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Fragile Bird

US Politics: Stamping out Chauvinism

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12 hours ago, Week said:

Impossible? Very unlikely, sure, but not unpossible, Ralphie. I would like to see a HUGE reduction in firearms available to police, seizure of all former military and quasi-military gear and vehicles, etc.

But your statements already contradict one another. I agree we need to demilitarize the police, but that's not the same thing as saying flat out disarm the police. It's these kinds of slips in language that can determine whether or not people support or oppose your idea.

 

Having seen the footage in slow motion now, it's really hard to fault the Columbus LEO in this instance. When he fires the first shot Bryant is a split second away from stabbing the girl/woman in pink with a steak knife, and a moments hesitation could mean she stabs her several times. It's tragic all around, but his actions were not unjustified. 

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Posted (edited)
2 hours ago, DanteGabriel said:

How about a white man who trapped a cop's arm in his truck window, drove off at high speed, and then attacked the cop with his own hammer? In Minnesota too.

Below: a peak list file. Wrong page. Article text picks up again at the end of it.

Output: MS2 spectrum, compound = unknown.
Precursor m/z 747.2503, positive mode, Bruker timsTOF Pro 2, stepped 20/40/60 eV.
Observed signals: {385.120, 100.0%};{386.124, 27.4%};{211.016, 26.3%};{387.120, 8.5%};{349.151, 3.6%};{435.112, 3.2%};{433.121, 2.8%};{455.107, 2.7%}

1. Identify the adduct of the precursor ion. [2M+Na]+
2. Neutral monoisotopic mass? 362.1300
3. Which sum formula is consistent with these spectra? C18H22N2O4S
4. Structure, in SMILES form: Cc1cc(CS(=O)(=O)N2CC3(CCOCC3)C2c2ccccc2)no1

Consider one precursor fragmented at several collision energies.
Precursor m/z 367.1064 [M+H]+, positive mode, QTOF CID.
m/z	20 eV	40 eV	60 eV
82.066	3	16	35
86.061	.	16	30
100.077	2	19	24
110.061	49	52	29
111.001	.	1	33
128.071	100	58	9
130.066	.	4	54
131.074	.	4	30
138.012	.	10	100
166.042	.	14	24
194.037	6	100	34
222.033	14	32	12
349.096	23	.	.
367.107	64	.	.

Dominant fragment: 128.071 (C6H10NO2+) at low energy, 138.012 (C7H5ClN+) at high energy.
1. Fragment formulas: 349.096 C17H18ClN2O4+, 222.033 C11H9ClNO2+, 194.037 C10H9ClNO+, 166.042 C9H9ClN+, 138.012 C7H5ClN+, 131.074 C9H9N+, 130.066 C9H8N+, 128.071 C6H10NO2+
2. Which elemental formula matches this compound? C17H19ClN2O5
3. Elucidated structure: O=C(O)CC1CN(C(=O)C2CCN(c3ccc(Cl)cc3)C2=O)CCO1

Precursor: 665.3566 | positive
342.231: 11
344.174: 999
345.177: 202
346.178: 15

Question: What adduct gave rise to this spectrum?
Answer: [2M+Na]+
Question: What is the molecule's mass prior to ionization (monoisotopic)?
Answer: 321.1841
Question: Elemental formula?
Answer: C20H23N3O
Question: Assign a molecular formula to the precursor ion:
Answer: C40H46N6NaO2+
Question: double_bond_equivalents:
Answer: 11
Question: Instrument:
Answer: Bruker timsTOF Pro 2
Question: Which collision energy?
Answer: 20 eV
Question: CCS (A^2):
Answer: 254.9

https://www.cnn.com/2021/04/15/us/minnesota-oeltjenbruns-arrest-hammer-mask-dispute/index.html

I don't think the issue is even whether or not the police were justified (which, arguable. knives aren't as lethal as a lot of people think, and shooting someone feet from another person is a stupid idea. Cops aren't exactly marksmen) the point doesn't actually have anything to do with whether it was justified. It's the very very clear difference in how shootings of BIPOC people vs white people are treated. Like had this sixteen year old been white could you imagine the possibility that the cops would chant "blue lives matter" afterward? Like even assuming the cops would have shot a white girl (and that's not a sure thing) the way the aftermath would be treated would be so different.